AAS 199th meeting, Washington, DC, January 2002
Session 6. Binary Stars
Display, Monday, January 7, 2002, 9:20am-6:30pm, Exhibit Hall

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[6.14] Eclipsing Binary Millisecond Pulsars: Observations of Orbit and Pulse Phase Variability

D.J. Nice (Princeton University), Z. Arzoumanian (NASA/GSFC), S.E. Thorsett (UC-Santa Cruz)

Eclipsing binary pulsar systems are remnants of accreting low mass X-ray binaries. They consist of millisecond pulsars in tight orbits (orbital periods of a few hours) with low mass companions (0.02 to 0.2 M\odot). The low mass stars fill their Roche lobes and lose mass through a combination of stellar wind (induced by heating from pulsar irradiation) and/or Roche lobe overflow.

Timing measurements of these millisecond pulsars can be used to map the orbits with exquisite precision, allowing detection of small changes in orbital elements.

We have monitored two eclipsing binary pulsars, B1744-24A and B1957+20, over ten years at Arecibo, Green Bank, and the VLA. PSR B1957+20 exhibits increases and decreases in its orbital period of order \Delta Pb/Pb~10-7 on a time scale of a few years; this may be due to angular momentum transfer between the orbit and the low mass star. In contrast, the orbital period of PSR B1744-24A has continuously decreased, with a time scale |Pb/\dot{Pb}|~200 Myr; this evolution is five times faster than expected from gravitational radiation, indicating that angular momentum is being carried off by some other mechanism, perhaps magnetic braking of the secondary.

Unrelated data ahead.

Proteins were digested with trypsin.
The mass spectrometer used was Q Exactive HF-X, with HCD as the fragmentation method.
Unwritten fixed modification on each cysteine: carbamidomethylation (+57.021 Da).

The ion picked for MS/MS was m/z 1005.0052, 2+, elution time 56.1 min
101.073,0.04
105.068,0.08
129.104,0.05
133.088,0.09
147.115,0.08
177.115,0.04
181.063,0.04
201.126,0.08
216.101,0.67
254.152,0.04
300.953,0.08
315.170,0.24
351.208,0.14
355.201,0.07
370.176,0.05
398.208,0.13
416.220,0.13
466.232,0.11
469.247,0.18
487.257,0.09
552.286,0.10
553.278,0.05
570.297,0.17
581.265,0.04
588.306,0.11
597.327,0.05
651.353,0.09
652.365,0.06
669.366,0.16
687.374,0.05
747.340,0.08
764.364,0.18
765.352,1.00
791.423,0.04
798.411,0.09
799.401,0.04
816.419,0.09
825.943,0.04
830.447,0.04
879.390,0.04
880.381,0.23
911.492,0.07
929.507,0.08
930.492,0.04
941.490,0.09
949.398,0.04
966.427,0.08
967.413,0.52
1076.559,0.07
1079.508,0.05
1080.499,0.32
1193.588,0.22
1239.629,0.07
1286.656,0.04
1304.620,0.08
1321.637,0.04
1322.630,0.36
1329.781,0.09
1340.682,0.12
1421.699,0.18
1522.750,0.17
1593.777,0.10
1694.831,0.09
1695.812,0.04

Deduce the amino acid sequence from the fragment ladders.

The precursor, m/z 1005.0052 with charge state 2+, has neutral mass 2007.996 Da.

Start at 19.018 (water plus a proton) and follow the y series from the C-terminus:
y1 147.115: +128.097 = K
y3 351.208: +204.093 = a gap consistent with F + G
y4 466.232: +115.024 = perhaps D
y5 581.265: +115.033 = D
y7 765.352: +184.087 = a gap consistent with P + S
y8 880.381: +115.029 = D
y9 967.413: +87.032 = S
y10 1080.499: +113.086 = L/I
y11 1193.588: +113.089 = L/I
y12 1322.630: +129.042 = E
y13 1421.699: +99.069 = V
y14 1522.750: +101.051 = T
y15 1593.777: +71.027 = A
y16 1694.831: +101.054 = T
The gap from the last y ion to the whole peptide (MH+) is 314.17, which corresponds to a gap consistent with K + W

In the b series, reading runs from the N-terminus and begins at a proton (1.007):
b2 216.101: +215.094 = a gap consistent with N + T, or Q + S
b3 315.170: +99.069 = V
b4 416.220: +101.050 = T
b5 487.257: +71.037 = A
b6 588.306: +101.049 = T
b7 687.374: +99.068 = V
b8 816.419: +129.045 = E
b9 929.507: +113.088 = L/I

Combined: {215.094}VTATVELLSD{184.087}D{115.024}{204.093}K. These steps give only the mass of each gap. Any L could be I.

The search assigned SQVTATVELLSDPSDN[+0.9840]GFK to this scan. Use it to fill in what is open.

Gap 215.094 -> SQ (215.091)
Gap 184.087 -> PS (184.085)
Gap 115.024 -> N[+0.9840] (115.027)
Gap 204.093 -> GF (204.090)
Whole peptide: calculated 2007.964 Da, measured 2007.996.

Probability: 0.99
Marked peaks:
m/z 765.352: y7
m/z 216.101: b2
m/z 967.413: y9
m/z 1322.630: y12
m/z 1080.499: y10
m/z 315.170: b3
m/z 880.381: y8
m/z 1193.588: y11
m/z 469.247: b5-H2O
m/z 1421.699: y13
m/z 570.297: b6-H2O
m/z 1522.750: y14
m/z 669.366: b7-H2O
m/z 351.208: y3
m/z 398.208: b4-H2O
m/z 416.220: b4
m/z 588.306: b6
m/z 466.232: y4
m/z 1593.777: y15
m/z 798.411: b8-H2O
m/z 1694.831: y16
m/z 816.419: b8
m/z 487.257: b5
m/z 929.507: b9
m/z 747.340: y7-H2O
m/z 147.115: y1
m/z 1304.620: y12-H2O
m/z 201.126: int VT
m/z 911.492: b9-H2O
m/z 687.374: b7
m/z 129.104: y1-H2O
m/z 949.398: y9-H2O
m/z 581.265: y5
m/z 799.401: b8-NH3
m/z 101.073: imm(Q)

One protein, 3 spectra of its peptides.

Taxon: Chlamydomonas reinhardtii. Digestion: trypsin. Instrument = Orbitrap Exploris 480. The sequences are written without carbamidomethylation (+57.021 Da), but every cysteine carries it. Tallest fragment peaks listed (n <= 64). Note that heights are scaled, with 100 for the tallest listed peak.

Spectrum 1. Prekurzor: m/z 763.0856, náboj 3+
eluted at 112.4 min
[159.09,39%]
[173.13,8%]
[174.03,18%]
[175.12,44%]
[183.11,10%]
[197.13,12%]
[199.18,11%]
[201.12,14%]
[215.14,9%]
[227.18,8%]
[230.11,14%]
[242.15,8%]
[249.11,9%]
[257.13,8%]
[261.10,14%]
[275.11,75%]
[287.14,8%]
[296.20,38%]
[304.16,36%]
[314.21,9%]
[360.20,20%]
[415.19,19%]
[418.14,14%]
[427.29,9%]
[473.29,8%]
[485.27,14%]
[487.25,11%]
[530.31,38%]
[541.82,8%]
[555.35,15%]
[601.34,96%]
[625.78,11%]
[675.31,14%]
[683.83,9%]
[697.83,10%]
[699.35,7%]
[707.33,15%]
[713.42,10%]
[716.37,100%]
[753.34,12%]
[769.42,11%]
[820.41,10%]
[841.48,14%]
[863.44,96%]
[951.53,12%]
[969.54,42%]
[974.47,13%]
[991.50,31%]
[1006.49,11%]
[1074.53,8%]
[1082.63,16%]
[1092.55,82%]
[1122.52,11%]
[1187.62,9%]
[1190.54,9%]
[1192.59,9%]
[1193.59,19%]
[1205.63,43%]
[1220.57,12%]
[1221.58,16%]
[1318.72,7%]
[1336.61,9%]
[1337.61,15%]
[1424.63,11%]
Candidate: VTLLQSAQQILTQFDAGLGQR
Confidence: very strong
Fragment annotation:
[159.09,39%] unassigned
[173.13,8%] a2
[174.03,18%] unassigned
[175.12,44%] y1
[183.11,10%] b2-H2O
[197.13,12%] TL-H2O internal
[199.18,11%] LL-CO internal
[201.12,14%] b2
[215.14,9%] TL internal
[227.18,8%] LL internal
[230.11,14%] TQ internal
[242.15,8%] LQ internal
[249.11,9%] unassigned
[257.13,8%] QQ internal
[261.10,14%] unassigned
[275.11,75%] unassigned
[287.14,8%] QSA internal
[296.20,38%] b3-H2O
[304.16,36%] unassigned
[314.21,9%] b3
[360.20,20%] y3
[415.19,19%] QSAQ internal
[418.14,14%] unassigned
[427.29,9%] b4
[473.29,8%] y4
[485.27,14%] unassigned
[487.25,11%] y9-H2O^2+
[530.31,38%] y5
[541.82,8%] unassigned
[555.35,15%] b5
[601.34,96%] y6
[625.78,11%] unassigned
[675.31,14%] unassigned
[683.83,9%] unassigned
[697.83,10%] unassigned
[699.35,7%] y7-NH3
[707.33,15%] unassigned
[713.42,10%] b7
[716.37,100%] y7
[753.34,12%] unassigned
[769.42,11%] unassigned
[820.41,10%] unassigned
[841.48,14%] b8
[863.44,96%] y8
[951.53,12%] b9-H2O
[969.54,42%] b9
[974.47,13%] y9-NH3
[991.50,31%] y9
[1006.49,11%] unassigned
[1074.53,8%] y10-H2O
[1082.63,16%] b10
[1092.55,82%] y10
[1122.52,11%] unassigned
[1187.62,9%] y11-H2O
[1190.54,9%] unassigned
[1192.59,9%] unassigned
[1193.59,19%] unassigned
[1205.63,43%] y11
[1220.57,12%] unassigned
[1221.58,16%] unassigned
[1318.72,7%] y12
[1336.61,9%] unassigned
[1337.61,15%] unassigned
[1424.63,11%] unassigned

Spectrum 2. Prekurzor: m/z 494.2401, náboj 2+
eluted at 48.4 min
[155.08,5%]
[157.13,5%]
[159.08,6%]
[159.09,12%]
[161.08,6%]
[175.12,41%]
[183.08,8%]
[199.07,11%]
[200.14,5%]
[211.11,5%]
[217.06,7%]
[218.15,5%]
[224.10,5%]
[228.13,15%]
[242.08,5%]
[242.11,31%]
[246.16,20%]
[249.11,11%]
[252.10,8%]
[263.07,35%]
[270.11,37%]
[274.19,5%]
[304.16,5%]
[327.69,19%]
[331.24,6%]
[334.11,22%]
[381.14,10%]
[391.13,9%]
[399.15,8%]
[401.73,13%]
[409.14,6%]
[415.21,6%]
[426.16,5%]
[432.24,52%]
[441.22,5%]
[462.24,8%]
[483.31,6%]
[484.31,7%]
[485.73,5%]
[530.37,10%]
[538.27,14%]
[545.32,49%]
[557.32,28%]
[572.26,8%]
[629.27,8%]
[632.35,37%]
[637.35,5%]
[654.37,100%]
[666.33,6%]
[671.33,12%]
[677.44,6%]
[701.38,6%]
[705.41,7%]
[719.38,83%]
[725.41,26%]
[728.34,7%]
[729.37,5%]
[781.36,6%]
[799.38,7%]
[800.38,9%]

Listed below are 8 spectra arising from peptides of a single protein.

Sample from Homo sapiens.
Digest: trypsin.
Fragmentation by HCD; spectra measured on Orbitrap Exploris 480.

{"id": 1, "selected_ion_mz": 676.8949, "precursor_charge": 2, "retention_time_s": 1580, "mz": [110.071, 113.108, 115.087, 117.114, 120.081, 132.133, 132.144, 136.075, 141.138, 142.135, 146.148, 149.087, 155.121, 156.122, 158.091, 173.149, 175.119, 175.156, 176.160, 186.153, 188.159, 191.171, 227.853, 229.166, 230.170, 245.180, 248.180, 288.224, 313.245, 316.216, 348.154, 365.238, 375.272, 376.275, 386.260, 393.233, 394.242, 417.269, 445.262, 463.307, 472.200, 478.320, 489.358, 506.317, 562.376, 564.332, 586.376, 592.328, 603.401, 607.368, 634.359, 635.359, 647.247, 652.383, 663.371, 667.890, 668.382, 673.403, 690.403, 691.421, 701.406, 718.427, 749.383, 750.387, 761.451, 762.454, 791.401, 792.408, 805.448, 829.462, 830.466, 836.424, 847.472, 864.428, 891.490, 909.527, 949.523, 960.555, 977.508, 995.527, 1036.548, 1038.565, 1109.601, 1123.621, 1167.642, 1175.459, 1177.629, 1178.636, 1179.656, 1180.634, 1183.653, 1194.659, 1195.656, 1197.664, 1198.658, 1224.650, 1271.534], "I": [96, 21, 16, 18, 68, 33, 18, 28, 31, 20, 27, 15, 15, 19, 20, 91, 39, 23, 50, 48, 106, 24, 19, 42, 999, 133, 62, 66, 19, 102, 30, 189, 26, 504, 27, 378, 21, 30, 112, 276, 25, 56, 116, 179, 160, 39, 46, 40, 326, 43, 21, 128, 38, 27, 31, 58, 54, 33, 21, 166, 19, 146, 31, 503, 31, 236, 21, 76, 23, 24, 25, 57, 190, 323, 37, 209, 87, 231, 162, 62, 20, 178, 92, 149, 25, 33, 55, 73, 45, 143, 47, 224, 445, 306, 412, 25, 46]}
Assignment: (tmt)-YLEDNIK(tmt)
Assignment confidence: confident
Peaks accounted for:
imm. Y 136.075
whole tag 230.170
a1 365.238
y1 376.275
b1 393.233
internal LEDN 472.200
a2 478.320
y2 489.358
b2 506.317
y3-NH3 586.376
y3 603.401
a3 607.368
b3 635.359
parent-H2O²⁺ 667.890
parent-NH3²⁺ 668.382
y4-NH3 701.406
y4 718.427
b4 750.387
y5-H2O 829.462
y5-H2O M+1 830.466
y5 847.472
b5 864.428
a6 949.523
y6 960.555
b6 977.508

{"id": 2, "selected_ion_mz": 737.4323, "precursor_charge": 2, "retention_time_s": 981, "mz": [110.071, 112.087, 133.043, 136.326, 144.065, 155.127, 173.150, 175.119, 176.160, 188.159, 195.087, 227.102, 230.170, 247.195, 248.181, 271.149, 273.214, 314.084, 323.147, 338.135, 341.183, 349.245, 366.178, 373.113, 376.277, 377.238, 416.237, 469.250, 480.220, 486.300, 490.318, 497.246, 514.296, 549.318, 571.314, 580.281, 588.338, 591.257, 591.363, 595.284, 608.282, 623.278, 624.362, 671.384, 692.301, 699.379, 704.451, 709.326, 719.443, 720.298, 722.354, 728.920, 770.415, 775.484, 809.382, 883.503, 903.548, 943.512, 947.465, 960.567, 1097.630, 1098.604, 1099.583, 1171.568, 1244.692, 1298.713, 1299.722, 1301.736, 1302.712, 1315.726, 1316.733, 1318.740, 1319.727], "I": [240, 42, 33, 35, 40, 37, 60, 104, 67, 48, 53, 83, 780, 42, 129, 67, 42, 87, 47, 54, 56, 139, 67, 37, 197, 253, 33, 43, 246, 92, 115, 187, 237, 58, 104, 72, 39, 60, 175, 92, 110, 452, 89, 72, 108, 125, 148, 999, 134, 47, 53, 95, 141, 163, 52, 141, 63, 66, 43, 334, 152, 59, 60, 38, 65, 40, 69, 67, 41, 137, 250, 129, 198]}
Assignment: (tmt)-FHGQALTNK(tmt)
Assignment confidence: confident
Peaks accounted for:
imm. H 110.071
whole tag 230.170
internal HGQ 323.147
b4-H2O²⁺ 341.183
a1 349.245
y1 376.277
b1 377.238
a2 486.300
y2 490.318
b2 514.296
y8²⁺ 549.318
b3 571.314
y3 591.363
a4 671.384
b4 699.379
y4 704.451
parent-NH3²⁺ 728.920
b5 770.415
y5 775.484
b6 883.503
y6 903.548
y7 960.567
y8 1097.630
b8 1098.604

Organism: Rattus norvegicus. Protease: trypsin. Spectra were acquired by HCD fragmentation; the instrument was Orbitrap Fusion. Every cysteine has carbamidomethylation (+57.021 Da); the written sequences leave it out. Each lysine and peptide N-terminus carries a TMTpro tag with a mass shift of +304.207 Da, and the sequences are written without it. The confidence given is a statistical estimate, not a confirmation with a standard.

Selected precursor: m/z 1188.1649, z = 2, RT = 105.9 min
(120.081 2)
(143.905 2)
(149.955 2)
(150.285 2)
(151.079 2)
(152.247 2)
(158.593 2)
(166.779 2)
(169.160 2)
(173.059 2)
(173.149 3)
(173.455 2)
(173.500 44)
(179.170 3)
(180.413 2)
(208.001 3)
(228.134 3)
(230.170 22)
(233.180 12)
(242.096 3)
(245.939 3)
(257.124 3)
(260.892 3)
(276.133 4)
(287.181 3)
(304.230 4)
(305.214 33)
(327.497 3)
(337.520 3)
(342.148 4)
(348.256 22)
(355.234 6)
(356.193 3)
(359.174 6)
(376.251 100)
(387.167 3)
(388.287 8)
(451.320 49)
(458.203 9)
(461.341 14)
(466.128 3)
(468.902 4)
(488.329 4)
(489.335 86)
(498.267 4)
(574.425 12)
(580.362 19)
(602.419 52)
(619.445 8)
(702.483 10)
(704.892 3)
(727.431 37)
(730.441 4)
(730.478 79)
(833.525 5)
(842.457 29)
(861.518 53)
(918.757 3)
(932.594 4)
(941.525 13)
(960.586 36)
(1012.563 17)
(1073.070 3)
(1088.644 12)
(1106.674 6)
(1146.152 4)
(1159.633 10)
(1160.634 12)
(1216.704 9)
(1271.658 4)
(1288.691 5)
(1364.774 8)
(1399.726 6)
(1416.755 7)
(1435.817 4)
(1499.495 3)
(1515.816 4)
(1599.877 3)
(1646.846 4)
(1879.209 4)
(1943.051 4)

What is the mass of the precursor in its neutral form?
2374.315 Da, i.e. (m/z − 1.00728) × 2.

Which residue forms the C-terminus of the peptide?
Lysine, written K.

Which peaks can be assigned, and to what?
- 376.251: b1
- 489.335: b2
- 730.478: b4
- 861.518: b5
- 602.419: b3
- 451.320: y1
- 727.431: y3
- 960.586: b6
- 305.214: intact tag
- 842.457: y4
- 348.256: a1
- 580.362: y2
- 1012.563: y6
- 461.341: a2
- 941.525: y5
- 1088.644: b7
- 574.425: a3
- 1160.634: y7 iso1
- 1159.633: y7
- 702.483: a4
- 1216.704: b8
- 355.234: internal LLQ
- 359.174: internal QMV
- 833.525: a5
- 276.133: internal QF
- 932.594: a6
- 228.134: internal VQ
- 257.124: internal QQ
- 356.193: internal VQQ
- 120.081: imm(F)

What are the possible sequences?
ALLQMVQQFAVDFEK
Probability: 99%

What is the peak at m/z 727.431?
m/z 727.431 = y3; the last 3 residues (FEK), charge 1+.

Both of these pulsars show unusual irregularities in pulse arrival times, with pulse phase residuals of order 30 and 500 \mus, respectively, for B1957+20 and B1744-24A, and variability on a time scale of years for both sources. Since such large ``timing noise'' is not seen in other spun-up pulsars, we conclude it is a consequence of mass flow in the system. Small variations in dispersion measure are also seen for these systems but are not correlated with the pulse phase noise.

The author(s) of this abstract have provided an email address for comments about the abstract: dnice@princeton.edu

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